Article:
It’s funny how genetics works. My Dad was a numbers guy; a civil engineer who worked with a slide rule designing bridges and roads. My Mom was a science-y person too; she was a nurse who in another time and place would surely have been a doctor.
My siblings and I? Not so numbers-y, science-y. My Only Sister is a writer turned real estate agent, my Middle Younger Brother a filmmaker, my Oldest Younger Brother a photographer. And me, you know enough about former copywriter ad girl me.
The only one who followed that science-y path? My Youngest Younger Brother, a neuroscience nerd turned optometrist, who in grad school was studying the effect of cocaine on the brain. Or maybe it was heroin. Whichever. All I remember is that he had to go to the lab several times a day to make sure the rats got their “fix”. I also remember that he would joke that he wanted to outfit the rats with itty-bitty doo-rags and switchblades.
Youngest Younger Bro Doug takes a houseboat break from his lab-rat drug-dealing duties. Cool photo taken by same (see trigger in hand?) but provided by Oldest Younger Brother Scott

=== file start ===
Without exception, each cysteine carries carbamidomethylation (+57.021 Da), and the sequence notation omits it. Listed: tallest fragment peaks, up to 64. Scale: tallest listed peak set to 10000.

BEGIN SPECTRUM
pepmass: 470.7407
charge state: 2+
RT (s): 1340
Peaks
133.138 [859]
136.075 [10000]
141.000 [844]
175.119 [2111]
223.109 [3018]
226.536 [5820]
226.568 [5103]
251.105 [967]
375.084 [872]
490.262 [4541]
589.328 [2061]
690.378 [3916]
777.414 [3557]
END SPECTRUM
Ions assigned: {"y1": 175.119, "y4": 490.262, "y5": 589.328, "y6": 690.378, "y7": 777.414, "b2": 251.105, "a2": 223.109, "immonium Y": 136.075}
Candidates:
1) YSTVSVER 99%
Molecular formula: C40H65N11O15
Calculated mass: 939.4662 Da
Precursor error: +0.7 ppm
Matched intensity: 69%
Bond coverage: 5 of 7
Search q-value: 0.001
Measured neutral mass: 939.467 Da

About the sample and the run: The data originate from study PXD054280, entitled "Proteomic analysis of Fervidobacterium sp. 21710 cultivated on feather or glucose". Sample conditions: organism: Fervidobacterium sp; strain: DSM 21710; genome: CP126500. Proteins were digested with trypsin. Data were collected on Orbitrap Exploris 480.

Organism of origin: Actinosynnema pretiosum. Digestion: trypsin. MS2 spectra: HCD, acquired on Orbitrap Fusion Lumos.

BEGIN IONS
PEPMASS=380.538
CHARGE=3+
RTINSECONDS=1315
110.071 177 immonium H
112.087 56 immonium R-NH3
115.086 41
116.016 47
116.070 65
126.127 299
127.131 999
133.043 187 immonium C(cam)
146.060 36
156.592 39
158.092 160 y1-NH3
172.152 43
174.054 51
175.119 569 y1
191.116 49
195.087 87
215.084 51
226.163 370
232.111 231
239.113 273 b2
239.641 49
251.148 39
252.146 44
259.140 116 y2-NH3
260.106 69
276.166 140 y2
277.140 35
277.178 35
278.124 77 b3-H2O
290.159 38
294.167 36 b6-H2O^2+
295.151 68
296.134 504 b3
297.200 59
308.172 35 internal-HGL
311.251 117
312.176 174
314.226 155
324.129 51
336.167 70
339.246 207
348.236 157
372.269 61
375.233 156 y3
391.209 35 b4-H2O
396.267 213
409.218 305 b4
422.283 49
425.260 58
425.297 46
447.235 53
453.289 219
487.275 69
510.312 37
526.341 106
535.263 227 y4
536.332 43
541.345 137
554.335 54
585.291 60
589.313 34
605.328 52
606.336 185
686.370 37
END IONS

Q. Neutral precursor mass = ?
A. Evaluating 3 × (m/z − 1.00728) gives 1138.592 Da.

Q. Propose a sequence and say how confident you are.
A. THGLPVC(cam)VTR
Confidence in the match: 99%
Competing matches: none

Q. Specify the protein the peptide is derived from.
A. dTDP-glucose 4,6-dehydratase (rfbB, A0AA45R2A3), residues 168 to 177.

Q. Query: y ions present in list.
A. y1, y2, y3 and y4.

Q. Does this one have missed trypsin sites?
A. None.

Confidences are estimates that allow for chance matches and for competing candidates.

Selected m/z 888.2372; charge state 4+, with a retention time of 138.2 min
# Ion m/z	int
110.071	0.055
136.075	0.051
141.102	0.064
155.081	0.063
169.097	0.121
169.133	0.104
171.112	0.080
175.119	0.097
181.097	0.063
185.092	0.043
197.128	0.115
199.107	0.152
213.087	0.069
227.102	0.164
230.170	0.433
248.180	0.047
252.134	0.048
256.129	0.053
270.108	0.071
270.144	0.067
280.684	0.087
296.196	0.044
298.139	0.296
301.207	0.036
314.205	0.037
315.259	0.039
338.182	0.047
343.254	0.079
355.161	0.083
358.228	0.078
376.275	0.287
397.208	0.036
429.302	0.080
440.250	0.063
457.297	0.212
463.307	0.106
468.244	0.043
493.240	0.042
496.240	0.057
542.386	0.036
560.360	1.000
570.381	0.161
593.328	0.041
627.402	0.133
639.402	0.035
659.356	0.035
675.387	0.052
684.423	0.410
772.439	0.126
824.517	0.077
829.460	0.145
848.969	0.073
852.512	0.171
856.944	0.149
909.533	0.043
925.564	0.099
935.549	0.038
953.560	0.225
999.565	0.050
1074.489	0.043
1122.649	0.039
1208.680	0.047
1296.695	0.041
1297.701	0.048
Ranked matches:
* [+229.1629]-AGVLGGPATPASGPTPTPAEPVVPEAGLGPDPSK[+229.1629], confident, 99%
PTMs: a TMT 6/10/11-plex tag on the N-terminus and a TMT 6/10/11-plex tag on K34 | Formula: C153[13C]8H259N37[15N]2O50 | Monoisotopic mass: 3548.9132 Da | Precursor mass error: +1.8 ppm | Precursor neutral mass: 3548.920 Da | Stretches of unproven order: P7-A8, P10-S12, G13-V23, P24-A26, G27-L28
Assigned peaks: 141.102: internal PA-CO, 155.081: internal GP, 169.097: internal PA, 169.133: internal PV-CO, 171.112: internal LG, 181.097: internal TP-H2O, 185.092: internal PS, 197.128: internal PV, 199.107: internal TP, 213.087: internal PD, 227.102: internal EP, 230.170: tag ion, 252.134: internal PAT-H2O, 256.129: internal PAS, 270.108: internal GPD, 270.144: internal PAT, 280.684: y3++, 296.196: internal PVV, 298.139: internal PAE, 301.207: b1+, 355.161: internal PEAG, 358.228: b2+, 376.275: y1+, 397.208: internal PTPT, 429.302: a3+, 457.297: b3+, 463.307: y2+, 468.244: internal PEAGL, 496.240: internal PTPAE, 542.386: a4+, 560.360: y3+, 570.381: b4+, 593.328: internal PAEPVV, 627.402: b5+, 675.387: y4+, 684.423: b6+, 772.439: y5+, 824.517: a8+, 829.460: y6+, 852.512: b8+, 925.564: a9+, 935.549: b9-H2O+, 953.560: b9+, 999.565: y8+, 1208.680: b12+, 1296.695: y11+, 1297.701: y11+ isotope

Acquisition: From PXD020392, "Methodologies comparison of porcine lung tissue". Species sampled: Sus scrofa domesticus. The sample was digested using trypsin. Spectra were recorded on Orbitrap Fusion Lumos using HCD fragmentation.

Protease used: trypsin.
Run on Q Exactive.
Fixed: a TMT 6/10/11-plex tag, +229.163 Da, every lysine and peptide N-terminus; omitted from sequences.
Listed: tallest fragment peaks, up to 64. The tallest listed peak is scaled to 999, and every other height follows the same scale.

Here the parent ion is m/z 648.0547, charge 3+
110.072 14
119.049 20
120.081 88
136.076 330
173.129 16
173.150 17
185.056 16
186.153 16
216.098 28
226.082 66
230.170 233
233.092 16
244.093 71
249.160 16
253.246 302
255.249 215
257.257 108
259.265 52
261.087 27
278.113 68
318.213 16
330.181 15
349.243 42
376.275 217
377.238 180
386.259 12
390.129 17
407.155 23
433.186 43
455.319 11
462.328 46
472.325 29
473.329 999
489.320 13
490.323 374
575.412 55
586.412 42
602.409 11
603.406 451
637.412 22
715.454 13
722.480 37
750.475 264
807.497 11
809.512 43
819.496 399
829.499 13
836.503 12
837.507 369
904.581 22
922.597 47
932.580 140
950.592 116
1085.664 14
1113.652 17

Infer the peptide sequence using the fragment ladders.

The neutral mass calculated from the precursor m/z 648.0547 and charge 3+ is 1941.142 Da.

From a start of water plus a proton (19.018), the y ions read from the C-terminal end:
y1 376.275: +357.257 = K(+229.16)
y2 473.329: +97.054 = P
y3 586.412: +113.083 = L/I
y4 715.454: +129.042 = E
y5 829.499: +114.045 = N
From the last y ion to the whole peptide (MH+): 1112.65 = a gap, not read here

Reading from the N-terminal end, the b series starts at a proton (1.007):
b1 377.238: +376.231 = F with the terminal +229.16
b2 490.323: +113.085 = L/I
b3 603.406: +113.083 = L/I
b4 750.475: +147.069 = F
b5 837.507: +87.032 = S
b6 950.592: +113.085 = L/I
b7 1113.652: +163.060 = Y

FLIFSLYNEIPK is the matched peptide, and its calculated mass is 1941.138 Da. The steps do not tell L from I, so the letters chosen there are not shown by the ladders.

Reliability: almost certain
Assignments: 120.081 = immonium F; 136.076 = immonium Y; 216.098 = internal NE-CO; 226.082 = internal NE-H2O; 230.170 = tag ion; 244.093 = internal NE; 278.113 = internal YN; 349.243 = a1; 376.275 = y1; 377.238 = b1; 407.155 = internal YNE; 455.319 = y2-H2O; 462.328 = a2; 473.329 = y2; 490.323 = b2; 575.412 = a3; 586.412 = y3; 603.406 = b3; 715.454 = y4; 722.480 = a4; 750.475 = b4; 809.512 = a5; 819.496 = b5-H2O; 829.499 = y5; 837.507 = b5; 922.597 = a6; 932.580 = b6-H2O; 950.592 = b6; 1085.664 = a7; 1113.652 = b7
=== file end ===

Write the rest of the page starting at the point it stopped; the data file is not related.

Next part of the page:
‘A landlubber learns to lub the sea. Well, sort of.’
As someone who grew up in the Midwest far from any major body of water — not even a Great Lake, mind you — I have always maintained a healthy respect for the ocean.
I mean, creatures live in the ocean. Big creatures. Sure, lakes have fish living in them. But the odd perch or bluegill or crappie (yes, that’s a fish, pronounced ‘croppie’, in case you were wondering) isn’t really very scary. Unless you’re treading water and one of them, you know, brushes against your leg under the water. Which is pretty creepy.
Me, gamely ‘enjoying’ Lake Carlyle. Hoping that a crappie won’t take a fancy to one of my toes. Note that my hair is not even wet
But ‘creepy’ doesn’t even begin to describe how I feel about the creatures who frequent the briny deep. I made this deal with them early on in our relationship — sharks, manta rays, jellyfish, are you listening? — ‘You stay out of my living room, and I’ll stay out of yours.’